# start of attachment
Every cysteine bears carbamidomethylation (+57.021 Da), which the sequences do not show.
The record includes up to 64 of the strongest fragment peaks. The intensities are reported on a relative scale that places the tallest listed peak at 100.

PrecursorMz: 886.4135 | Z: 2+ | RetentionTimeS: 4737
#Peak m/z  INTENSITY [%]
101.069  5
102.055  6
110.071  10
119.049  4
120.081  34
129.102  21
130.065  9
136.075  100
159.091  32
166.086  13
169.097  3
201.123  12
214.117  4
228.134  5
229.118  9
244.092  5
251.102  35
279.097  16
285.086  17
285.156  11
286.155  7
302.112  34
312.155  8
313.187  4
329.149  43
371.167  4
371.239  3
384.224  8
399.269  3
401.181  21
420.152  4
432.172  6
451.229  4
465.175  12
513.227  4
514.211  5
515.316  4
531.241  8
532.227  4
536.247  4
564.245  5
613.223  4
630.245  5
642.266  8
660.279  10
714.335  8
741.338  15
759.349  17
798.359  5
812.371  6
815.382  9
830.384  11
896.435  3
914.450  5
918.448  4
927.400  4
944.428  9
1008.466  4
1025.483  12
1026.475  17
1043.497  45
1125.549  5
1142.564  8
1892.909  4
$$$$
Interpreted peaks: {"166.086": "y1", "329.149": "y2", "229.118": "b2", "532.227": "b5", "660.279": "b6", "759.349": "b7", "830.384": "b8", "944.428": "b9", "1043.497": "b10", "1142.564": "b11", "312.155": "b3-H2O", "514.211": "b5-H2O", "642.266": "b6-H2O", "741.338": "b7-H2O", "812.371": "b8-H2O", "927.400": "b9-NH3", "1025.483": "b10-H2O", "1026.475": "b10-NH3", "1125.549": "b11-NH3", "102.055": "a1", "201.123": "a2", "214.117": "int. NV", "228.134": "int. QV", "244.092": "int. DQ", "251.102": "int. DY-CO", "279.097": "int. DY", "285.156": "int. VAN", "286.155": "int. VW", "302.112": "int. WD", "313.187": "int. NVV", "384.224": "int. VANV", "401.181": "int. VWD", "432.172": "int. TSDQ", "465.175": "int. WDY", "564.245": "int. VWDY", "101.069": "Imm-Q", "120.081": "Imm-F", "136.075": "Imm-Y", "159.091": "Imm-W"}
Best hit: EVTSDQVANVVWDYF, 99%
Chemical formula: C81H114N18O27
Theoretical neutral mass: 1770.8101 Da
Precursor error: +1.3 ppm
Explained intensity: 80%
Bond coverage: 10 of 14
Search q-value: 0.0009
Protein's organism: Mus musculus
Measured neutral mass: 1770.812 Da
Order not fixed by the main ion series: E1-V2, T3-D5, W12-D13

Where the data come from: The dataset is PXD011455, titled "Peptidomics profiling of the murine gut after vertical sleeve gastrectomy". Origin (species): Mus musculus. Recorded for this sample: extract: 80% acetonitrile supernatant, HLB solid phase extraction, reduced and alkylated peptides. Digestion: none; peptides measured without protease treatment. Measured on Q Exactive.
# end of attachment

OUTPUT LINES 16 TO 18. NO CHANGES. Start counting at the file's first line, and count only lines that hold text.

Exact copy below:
201.123  12
214.117  4
228.134  5